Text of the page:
And, lest you think I am making up this category of person, here you go:
To this we might add all of the millions of Russian atheists who died during World War II to free their country from Nazi Fascism. We may argue whether their politics or economics were good or bad. But the fact is, millions of them laid down their lives for the benefit of others, in often gruesome ways, with no certainty of success.
There is no conceivable personal benefit for an atheist to give their life in service for their country or comrades. When they sacrifice their lives, they forfeit any kind of expectation future rewards, relationships, and pleasures. They have no expectation of going to heaven. They cease to exist. They have no way of being validated by the praise and honor that will be given in their memory. From their perspective there is precisely zero benefit they derive from their self sacrifice.
And in fact, rationally they probably only can look forward to their martyrdom negatively affecting their family, and all who relied upon them outside of the battle field. And furthermore, any benefits they did accrue prior to their sacrifice— training, education, healthcare, social admiration, paychecks, etc.— all of that is forfeited the very moment they decide to jump on the grenade to save their comrades, rather than roll the other way and take cover.
To be specific, atheist heroes deny benefit D as impossible. The act of self sacrifice cancels out A entirely. Since they cease to exist, and have no knowledge of whether their act will actually help anyone else out, B is refuted as well. Only a perverse person would argue that the real reason they are sacrificing themselves is that they are masochists who enjoy C for the fleeting seconds they can savor death before falling into the void. Imagine how absurd it would be to say at a funeral for an atheist hero “Doug gave his life not for the good of others, but for the pleasures derived in imagining how great his sacrifice was in the split second before he lost consciousness and went into the void”.
Some might even argue that the fleeting ephemeral pleasure of accomplishment is why Doug gave his life. But even if there was a microsecond’s awareness of pleasure (which is doubtful in such a situation), it was the effect of, and not the motive for, Doug’s heroic act. And it would be accompanied by massive amounts of pain and dread, followed by infinite nothingness. In short, the costs infinitely outweigh the “reward”. And if Doug was only acting for selfishness, he was infinitely stupid. If selfish acquisition is our moral norm, that would make Doug reprehensible, and not a hero. And yet, we all know deep down that Doug is a hero. This is because Doug’s act is one of heroic altruism in which there is no conceivable benefit, and many formidable detriments, for the atheist soldier who “falls on the grenade”.
And yet, they were willing to give themselves over to the infinite void of nothingness in order to protect their comrades at arms.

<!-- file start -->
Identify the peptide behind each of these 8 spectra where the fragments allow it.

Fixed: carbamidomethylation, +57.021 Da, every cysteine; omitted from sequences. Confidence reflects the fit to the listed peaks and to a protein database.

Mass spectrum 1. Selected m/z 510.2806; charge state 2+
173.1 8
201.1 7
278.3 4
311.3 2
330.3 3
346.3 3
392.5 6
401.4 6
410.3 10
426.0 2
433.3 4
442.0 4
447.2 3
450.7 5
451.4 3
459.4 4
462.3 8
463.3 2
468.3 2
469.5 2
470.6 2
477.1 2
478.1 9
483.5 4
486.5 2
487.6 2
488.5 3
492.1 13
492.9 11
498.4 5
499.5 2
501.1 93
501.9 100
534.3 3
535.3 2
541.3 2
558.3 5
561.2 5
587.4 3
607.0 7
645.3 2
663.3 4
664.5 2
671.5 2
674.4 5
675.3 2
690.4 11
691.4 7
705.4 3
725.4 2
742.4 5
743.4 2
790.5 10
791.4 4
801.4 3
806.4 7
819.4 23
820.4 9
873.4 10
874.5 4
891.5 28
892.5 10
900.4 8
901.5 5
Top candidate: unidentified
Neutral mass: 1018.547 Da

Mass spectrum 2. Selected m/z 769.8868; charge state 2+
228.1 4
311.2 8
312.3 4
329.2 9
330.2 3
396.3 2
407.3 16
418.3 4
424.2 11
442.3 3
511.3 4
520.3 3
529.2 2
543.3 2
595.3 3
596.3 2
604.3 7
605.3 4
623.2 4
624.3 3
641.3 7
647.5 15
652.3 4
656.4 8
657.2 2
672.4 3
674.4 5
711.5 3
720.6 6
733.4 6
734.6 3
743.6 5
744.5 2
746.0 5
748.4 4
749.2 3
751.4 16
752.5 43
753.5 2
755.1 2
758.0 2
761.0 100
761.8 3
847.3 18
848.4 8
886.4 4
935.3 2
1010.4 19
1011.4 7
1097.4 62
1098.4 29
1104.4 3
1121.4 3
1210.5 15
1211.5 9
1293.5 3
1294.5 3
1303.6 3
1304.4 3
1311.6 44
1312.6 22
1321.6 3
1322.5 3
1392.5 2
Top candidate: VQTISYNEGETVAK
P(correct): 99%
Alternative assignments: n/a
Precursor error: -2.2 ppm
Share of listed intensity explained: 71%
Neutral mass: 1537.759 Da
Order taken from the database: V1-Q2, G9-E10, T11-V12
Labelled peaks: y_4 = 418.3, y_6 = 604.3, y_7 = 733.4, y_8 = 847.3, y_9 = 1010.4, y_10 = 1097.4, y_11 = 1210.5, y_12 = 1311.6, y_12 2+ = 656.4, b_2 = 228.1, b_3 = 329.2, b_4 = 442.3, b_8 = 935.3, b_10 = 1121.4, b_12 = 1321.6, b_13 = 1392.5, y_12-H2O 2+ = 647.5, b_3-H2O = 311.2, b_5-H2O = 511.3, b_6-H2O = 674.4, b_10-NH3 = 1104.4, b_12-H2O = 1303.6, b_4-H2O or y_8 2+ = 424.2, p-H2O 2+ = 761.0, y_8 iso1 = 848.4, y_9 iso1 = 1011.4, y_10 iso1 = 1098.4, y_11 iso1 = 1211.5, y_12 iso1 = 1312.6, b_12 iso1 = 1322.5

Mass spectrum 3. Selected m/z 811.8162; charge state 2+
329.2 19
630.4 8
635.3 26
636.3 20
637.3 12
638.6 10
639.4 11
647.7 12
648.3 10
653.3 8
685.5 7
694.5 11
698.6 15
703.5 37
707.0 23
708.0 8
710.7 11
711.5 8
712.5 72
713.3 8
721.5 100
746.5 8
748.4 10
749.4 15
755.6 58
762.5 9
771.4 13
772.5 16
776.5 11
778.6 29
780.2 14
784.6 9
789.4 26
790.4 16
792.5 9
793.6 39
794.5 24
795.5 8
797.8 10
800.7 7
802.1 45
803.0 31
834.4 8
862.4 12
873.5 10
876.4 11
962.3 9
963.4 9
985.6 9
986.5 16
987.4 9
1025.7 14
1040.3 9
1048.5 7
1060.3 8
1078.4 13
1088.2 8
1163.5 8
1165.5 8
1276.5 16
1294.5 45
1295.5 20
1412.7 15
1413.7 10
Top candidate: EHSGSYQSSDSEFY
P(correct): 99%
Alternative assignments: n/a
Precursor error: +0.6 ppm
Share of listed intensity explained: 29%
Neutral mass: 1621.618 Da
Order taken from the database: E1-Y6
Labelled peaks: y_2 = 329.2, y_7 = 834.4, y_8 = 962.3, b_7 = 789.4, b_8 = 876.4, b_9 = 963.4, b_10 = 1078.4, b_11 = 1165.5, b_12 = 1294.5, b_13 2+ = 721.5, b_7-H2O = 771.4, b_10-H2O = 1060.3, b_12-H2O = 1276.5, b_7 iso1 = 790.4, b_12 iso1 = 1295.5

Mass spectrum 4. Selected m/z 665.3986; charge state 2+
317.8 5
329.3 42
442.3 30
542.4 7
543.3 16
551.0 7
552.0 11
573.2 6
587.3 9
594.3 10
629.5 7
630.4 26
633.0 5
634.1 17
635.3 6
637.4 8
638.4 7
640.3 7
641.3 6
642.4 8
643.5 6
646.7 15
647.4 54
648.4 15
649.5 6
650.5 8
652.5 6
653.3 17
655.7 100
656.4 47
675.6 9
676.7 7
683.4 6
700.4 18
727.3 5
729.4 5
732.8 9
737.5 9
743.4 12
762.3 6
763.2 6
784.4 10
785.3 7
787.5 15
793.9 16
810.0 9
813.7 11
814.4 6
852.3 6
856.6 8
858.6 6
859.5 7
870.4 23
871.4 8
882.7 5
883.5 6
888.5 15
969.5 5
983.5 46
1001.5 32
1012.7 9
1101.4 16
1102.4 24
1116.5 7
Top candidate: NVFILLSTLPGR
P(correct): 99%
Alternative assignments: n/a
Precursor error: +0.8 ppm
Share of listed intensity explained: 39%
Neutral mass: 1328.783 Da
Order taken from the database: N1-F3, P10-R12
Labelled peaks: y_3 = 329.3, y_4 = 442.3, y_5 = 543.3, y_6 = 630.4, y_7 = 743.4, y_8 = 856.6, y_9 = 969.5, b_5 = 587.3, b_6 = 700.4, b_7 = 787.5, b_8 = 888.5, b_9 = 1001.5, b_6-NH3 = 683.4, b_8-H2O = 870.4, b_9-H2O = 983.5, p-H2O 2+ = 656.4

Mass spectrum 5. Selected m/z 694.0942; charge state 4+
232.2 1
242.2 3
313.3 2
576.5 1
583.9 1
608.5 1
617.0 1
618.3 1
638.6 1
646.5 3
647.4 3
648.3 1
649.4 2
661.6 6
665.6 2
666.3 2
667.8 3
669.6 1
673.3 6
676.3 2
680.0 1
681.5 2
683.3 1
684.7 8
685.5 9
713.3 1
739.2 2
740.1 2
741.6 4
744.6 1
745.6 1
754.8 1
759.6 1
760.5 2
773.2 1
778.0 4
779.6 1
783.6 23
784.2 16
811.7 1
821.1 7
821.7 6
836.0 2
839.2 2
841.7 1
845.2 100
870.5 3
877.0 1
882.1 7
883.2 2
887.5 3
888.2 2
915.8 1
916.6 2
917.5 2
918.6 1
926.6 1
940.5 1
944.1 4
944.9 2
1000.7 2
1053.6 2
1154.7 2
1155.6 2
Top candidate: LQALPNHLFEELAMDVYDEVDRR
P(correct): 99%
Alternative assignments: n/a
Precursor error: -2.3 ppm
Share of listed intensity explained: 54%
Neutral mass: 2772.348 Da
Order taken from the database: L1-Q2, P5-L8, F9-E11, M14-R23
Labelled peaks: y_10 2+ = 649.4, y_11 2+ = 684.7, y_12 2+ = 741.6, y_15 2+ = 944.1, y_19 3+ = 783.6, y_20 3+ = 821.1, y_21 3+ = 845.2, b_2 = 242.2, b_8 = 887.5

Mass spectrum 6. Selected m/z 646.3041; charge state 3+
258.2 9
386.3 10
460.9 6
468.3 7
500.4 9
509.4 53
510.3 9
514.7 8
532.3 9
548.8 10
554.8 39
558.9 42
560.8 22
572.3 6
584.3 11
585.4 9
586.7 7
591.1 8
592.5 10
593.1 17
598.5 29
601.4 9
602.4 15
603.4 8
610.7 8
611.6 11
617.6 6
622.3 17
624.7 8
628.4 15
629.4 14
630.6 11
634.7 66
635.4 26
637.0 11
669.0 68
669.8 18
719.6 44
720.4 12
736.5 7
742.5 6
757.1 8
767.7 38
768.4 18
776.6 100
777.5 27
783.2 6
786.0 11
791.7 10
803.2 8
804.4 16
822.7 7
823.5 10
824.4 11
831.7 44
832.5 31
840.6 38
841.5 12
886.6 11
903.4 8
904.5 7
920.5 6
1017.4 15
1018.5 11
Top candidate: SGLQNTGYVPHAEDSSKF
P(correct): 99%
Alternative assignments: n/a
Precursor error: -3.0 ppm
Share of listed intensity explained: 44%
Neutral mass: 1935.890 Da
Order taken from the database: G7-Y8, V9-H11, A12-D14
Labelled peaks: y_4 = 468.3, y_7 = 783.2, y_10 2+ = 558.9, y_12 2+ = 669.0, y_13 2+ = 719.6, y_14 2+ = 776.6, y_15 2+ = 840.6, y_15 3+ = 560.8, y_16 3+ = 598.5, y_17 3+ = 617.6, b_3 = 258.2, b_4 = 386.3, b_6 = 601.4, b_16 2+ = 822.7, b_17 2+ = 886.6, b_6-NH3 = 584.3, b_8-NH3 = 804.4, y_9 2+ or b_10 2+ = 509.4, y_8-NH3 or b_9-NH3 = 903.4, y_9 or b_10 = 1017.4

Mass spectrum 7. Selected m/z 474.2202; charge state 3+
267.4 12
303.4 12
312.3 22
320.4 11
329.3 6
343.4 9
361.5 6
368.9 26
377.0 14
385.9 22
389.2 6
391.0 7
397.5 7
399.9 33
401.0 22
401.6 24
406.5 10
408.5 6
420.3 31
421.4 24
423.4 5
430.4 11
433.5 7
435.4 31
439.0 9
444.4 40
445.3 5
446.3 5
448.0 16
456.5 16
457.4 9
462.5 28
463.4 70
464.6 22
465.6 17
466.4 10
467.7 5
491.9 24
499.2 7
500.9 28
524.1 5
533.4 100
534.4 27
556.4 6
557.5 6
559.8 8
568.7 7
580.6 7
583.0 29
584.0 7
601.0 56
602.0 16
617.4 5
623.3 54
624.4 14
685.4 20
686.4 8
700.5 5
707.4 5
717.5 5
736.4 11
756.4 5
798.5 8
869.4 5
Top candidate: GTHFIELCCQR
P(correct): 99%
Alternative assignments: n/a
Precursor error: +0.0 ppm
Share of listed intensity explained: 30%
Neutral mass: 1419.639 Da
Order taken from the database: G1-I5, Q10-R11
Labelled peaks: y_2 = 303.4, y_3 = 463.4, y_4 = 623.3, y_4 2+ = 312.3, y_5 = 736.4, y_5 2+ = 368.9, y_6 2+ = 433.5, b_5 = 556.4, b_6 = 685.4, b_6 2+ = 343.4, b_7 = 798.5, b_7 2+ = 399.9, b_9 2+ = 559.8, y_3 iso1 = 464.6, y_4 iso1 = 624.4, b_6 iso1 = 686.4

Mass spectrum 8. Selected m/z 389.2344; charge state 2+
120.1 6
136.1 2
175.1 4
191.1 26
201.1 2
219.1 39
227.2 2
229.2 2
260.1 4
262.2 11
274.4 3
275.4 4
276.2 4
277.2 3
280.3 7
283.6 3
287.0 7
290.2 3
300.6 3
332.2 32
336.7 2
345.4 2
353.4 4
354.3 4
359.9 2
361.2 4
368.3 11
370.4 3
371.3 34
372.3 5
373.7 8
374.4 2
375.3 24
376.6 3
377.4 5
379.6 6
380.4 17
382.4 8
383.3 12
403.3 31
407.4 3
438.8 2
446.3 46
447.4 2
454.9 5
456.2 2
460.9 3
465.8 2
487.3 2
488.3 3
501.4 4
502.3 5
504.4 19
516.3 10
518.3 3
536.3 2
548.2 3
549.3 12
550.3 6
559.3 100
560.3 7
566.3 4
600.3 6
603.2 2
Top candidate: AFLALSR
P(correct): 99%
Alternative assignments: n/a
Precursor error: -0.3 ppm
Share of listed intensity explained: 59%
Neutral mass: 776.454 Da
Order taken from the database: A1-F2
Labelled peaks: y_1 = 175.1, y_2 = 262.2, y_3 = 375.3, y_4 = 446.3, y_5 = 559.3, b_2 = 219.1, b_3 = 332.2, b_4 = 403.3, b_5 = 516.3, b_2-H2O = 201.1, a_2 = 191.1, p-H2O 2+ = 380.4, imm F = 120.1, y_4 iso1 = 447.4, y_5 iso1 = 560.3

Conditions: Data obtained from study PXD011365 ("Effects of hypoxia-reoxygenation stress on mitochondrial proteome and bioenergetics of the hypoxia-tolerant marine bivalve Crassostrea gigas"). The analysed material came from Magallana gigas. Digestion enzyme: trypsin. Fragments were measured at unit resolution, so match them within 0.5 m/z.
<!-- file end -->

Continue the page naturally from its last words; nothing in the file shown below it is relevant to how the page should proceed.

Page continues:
So regardless of how we are "wired", the case that altruism is both possible and actual is confirmed in the case of atheist heroes. This kind of act constitutes at least one entire category of altruism. Furthermore, this category of action could be easily enlarged by further showing that only a perverse justifier of rank selfishness could make the case that some sort of masochistic psychological pleasure is the real reason why a parent works three jobs to raise their kids, or why Mother Teresa gave her life in the slums of India. And these in turn would open the category further to include all kinds of small acts of sacrifice and kindness we find in the world.
I am sure there are other equally powerful demonstrations of actual altruism, but atheist military heroes are the most conspicuous example that debunks the argument to justify selfishness that often hovers in the background of these discussions. I question the moral motivation of someone who wants to argue away any possibility of altruism. Want to argue it is rare? Fine. Want to argue it is difficult? True. But to argue it cannot happen? Why?
At the end of the day, I see two options here. Either acts of immediate self-sacrifice are conspicuous examples of heroic altruism, and thus represent the pinnacle of human good, because our moral norm is compassion and love. Or they are flawed and stupid attempts at self-reward, in which the intended benefit is infinitely smaller than the massive and total loss incurred, and thus they are morally evil, because our moral norm is to gain as much as possible for self.
It may be that altruism functions as a kind of moral “North Star” to orient the ethical choices of our lives. For most people, most of our actions will be tinged with greater and lesser amounts of self-interest, even in our most “self-giving” acts. And we may never quite attain to pure altruism. But altruism still remains the infinite goal toward which we journey, which adds value and meaning to the paths we take in life. But at rare times, and in exceptional people, there is clearly a species of pure altruism displayed by their self-sacrifice for the good of others. And to try and exempt one's conscience entirely from the moral duty of altruism smacks of an ingrown and entitled moral malformation of some type.